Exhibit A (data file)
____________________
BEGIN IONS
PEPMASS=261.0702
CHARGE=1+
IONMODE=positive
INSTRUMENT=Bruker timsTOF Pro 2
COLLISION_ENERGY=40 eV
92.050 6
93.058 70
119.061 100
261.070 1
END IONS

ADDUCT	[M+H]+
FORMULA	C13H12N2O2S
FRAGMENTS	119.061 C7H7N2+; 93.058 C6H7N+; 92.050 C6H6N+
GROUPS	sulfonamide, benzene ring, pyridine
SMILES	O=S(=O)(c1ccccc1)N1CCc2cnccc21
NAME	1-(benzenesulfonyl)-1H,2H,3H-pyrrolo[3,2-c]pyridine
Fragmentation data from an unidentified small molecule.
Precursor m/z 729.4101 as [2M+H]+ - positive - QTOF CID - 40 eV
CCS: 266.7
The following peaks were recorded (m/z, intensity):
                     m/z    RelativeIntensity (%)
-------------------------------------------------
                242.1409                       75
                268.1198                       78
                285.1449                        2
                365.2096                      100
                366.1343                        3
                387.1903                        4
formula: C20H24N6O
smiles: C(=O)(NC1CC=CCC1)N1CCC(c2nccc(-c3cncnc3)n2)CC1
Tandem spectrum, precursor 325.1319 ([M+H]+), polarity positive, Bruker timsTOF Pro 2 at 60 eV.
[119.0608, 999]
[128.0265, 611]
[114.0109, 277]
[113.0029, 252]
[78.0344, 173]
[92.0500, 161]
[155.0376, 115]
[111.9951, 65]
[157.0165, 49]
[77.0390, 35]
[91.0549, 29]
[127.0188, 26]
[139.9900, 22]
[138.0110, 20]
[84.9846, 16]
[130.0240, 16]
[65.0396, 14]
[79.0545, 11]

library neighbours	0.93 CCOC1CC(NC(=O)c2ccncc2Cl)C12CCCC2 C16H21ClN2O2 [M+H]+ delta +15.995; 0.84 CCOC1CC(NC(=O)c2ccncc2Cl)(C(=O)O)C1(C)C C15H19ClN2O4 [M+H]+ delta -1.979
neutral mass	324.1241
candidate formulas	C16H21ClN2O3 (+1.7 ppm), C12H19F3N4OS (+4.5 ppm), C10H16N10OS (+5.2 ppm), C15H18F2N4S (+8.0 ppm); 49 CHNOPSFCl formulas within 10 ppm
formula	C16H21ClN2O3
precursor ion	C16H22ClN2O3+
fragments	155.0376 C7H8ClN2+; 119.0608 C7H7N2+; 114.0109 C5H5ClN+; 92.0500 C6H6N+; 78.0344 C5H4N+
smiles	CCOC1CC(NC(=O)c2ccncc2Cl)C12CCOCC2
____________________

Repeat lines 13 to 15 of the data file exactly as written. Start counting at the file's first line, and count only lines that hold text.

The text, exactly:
FORMULA	C13H12N2O2S
FRAGMENTS	119.061 C7H7N2+; 93.058 C6H7N+; 92.050 C6H6N+
GROUPS	sulfonamide, benzene ring, pyridine